Offshore oil and gas extraction carried out on large drilling platforms faces many technical challenges and risks. Offshore drilling requires specially formulated drilling fluid, also known as mud. The mud is used to lubricate drilling equipment and to prevent potentially catastrophic blowouts.
A blowout is the uncontrolled release of hydrocarbons under extremely high pressure that can erupt from the sub-sea well hole. Very specific measures are deployed to prevent and contain these blowouts.
barite And Blowouts
The natural mineral barite is often added to mud as a “weighting agent” to provide density to the fluid in order to equalize the pressures encountered in the drilling process. This prevents damage to the surface that could restrict oil or gas production.
Barite is both heavy and non-magnetic, which is essential to safe and effective sea-based drilling. The weight allows the fluid to create a heavier-than-water blanket on top of pressurized pockets during drilling. The non-magnetic properties of barite also ensure there is no interference with sensitive drilling instrumentation. The deeper the hole, the higher percentage barite is needed.
Barite must be ground to a small, uniform size before added to mud. The required properties are specified by the American Petroleum Institute or other international agencies. Precise mixing of the mud is carried out by drilling fluid companies, with engineers mixing and controlling the fluid before pumping it down the hole.
Offshore drilling requires large quantities of blended mud that require specialized logistics and turnkey bulk systems to transport, mix and dispense. These systems must include barite, as well as bentonite clay to maintain fluid viscosity, plus other additives like sodium bicarbonate, soda ash, oils and other specialty products.
These bulk systems are delivered from suppliers in Scandinavia to platform construction facilities, mainly located in Singapore, Malaysia, Korea, Brazil or China. The packages include one or more bulk solid holding tanks containing drilling cement used for stabilizing the drill-hole with casings.
The number of bulk system units on a drilling platform or ship depends on the size of the rig. Normally, it is four, but can range from two to 12. As soon as the rig platform or ship has arrived at its drilling location, it needs to fill bulk solids tanks with barite, bentonite and drilling cement. Supply vessels carry these materials from a base situated onshore near the rig, and the dry powders are blown from the supply vessel into the bulk tanks on the platform.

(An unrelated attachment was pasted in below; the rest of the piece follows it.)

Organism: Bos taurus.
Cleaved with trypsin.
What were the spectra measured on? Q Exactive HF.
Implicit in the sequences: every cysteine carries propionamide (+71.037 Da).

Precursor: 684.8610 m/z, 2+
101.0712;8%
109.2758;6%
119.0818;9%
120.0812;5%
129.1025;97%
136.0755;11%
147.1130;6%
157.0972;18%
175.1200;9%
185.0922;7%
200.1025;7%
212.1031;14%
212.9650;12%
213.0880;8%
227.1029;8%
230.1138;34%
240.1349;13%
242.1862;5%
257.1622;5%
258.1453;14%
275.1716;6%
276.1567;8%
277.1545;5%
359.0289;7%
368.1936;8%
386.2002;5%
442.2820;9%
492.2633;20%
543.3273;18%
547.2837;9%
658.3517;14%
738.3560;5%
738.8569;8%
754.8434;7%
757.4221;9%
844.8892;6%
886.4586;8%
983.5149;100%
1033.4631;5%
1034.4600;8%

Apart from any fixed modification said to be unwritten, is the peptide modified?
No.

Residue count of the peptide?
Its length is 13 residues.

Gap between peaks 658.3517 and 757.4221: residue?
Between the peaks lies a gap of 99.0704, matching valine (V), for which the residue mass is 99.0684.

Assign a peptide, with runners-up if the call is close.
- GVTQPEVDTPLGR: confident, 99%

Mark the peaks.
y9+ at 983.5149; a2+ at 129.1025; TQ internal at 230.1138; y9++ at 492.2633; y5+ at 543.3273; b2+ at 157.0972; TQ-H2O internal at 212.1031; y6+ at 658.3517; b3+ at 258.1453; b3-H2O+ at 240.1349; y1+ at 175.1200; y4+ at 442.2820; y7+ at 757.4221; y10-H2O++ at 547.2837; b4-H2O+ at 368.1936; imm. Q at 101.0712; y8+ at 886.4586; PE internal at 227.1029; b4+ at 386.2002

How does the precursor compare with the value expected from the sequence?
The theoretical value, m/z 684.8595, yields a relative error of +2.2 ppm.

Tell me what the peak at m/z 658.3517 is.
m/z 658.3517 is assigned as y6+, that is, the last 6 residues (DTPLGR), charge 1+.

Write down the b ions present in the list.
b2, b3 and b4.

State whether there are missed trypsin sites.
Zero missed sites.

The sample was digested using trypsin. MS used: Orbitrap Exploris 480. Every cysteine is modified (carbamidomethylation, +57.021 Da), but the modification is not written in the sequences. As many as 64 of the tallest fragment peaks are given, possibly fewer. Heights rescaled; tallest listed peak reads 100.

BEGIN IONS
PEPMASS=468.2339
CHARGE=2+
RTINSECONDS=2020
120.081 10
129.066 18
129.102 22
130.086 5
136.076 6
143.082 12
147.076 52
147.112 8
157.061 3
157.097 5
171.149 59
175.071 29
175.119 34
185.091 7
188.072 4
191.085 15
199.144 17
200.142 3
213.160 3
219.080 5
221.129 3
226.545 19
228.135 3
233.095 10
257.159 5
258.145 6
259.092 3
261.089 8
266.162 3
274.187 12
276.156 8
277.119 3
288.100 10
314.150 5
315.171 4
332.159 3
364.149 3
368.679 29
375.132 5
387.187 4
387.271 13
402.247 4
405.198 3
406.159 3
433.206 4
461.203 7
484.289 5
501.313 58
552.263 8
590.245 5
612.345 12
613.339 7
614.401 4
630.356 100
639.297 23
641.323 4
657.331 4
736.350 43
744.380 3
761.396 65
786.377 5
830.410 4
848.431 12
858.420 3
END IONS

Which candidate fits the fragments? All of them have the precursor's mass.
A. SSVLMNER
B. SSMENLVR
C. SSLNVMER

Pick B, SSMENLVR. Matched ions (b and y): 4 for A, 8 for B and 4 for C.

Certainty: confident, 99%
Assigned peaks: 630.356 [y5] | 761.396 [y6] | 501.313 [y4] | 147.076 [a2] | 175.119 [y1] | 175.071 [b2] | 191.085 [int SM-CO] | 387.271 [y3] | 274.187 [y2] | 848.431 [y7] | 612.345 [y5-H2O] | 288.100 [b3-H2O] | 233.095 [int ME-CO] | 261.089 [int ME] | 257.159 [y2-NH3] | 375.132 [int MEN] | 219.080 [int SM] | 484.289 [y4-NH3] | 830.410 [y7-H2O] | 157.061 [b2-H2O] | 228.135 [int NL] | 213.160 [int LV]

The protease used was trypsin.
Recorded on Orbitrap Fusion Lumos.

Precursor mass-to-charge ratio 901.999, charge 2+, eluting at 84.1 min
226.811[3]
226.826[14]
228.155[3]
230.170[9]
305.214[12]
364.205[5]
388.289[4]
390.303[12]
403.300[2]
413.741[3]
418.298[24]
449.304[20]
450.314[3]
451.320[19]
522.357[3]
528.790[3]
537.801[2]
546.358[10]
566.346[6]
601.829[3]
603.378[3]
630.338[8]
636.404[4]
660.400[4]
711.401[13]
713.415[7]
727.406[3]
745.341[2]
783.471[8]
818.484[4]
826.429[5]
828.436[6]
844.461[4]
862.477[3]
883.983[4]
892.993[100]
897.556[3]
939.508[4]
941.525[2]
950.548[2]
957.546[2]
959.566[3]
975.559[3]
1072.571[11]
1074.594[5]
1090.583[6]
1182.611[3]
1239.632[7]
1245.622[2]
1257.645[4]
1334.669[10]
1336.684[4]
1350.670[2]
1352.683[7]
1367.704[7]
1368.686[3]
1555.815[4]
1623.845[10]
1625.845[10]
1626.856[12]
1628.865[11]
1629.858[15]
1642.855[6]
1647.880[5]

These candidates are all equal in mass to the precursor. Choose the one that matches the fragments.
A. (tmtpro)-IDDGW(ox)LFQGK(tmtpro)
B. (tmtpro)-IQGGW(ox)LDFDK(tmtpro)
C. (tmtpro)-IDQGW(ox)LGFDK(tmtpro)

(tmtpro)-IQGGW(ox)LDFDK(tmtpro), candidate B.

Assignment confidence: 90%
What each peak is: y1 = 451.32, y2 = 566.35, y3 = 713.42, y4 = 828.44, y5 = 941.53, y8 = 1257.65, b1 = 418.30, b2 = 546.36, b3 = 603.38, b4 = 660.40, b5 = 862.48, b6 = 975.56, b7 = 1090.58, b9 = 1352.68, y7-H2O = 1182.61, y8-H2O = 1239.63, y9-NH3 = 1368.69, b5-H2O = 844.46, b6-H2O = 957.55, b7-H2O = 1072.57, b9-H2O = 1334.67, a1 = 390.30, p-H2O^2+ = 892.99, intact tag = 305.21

OFFSHORE Sampling SOLutions
During this filling process, samples of the solids need to be obtained. This process could happen once a week or every two weeks, depending on the activity on the rig and the need for material.
Properties that need to be sampled are specifically weight, size fraction and humidity. These properties undergo rigid quality control and documentation due to the extreme costs involved if a catastrophic event (like a blowout) should occur. Additionally, these rigs need to have appropriate sampling equipment to have a drilling license.
Therefore, a reliable bulk solids sampling solution is key for any offshore drilling operation. This system should be able to:
- Handle nearly any bulk solids and powder sampling application
- Offer trouble-free operation in harsh conditions
- Assess exact operational requirements
- Be configured by size, flow, materials required, accessories and more
As a critical yet relatively inexpensive part of each complete bulk system and drilling platform, samplers are considered critical to providing a safe and efficient operating environment in some of the harshest conditions on earth.